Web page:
Trying to get work completed before the Christmas shut down is front of mind for many people at the moment. Add in Christmas shopping, increase in living costs and late nights at social events and its a perfect mix for burnout.
In 2019 World Health Organisation (WHO) officially recognised employee burnout as a occupational chronic stress illness resulting from workplace stress that has been left unmanaged.
Definition of Burnout
Burnout is distinguished by WHO as:
• Feelings of exhaustion or depleted energy
• Increased mental distance from one’s job
• Feelings of negativity or cynicism related to one’s job
• Reduced professional efficiency
It is also emphasised in the definition that burnout relates specifically to the occupational context and should not be applied to describe experiences in other areas of life.
Workers in high-risk or high paced roles/ environments are more susceptible to burnout. It is important for those in high-risk environments to recognise symptoms and act quickly, as tired workers can be more likely to have incidents.
Stress vs. Burnout
It is important to note that stress and burnout are very similar. You cannot have burnout without stress.
Symptoms of worker burnout can consist of the following:
• Becoming disconnected / isolated from the work environment
• Lacking energy or showing consistent fatigue
• Increased absenteeism
• Unusual seclusion and distance from others
• Cynicism or a newly negative attitude
• Increased tendency for accidents
It should be noted that different workers experience different burnout symptoms. Some workers experience burnout without exhibiting any of these symptoms. It is important to take your people and their individual personalities into account when deciding how to act.
What Causes Burnout?
• A lack of independence or occupational control - feel like they have no input in deciding how to perform a task or simply grow apathetic about work in general.
• Vague Job Expectations - Uncertain measures of success or tangled lines of authority.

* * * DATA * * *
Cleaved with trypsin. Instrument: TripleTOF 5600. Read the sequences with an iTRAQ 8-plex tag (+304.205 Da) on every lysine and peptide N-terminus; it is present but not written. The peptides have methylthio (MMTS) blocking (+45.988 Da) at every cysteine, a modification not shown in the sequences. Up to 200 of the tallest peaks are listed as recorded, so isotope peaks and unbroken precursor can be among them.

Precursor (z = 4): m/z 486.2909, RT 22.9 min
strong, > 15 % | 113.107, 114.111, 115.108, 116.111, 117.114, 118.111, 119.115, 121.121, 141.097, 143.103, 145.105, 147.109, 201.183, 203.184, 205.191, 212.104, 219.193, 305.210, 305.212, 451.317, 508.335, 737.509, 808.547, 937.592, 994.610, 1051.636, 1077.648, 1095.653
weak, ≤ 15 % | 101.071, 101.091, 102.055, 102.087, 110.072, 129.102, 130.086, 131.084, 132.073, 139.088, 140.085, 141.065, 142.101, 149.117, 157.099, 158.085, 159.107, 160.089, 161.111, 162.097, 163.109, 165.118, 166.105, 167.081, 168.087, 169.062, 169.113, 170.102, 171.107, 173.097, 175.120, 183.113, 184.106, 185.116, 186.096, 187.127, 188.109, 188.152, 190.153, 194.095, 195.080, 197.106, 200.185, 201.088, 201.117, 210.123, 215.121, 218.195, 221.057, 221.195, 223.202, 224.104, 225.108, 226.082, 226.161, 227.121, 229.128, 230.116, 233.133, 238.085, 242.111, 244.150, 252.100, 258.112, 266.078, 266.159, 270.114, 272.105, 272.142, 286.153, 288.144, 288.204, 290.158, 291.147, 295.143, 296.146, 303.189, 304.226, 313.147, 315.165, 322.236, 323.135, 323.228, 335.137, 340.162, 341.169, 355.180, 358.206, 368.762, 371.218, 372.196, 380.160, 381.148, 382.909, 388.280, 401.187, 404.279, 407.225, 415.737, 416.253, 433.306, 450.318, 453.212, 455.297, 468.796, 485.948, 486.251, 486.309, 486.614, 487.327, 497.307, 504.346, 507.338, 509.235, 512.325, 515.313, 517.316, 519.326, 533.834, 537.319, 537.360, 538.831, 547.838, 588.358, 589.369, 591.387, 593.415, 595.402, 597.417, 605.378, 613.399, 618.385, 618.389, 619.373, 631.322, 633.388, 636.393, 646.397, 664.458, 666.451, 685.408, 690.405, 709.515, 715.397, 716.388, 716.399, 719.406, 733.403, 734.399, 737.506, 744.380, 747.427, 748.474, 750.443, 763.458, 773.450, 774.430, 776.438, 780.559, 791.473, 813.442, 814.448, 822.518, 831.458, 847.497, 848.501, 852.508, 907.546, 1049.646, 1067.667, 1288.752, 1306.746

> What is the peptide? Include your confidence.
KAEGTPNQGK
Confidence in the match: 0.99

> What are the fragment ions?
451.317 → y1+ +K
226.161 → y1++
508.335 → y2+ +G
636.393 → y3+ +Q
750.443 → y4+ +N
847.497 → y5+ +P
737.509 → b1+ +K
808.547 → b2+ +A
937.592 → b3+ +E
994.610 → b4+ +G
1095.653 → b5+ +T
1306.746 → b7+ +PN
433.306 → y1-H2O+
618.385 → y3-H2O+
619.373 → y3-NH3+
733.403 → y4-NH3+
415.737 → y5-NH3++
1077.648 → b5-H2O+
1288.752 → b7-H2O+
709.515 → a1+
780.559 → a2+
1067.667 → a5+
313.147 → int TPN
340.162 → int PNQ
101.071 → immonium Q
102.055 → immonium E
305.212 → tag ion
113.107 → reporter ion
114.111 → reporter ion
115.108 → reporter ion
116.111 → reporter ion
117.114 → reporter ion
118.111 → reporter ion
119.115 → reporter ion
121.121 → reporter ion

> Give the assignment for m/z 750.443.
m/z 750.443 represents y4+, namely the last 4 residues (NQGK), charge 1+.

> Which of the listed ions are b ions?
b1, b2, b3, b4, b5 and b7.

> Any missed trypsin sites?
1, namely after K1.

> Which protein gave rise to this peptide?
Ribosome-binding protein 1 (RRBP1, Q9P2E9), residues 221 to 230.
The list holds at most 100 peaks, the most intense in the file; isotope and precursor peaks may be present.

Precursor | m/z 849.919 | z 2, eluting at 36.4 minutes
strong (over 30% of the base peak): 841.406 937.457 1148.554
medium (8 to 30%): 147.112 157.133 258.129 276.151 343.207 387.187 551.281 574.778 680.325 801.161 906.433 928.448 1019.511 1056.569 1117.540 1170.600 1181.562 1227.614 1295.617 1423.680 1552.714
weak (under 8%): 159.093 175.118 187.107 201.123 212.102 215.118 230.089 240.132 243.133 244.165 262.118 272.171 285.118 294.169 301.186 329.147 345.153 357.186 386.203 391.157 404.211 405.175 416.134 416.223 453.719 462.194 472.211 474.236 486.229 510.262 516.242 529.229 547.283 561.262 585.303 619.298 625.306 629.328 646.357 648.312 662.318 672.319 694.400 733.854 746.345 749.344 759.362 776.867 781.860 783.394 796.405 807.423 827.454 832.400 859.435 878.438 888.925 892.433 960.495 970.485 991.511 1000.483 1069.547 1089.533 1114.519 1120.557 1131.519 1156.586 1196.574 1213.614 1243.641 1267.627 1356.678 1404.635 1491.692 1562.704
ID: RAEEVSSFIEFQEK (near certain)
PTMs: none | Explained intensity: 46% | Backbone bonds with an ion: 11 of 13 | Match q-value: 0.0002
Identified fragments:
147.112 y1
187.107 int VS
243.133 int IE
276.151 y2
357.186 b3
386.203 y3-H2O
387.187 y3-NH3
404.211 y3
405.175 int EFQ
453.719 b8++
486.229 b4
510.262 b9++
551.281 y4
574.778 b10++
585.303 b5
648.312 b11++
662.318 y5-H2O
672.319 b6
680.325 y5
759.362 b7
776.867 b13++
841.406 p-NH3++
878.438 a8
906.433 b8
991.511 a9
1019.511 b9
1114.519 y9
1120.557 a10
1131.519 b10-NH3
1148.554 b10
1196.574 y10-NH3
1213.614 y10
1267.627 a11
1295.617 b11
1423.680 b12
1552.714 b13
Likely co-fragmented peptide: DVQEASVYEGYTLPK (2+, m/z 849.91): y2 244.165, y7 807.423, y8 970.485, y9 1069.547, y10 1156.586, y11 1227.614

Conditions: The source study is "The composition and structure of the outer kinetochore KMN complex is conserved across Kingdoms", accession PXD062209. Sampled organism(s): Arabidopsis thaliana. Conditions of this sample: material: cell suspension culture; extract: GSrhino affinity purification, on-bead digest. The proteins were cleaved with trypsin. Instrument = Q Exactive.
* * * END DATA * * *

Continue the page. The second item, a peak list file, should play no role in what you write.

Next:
• A negative work environment - Low morale, harassment, discrimination.
• A lack of social structures/ rewards - Being secluded at work, or a lack of recognition or fair compensation.
• Poor Life / Work Balance - Overworking to the point of exhaustion or constantly thinking about work outside of the job.
• Thinking about stress from home on top of work responsibilities - arriving to work already stressed creates a lack of focus on their daily activities.
How to Avoid Worker Burnout
There are ways to make sure workers are energised and feel like they are surrounded by a caring and conscious safety culture.
Encourage Leadership -
Increase the rotation of safety committee members to give all interested workers a chance to participate in meetings. This can even help motivate and identify future company leaders.
Personalise Communications -
Encourage your more reserved and introverted workers to speak up about any issues they may have in smaller group settings like toolbox talks and one-on-one conversations.
Acknowledge Worker Contributions -
Use the power of empowerment by rewarding workers who speak up about safety hazards or suggest more efficient ways to perform tasks. This helps create a culture where workers feel they can make a difference and it helps you promote safety standards at work.
Set Up Team Building Events -
Help build more camaraderie in your team by organising optional activities.
Emphasise Personal Health -
Promote healthy living habits like getting enough sleep prior to a shift, eating health, drinking more water, and taking regular breaks throughout the work day. If one of your workers is dealing with personal stress from outside of work, refer them to services that may be able to assist them.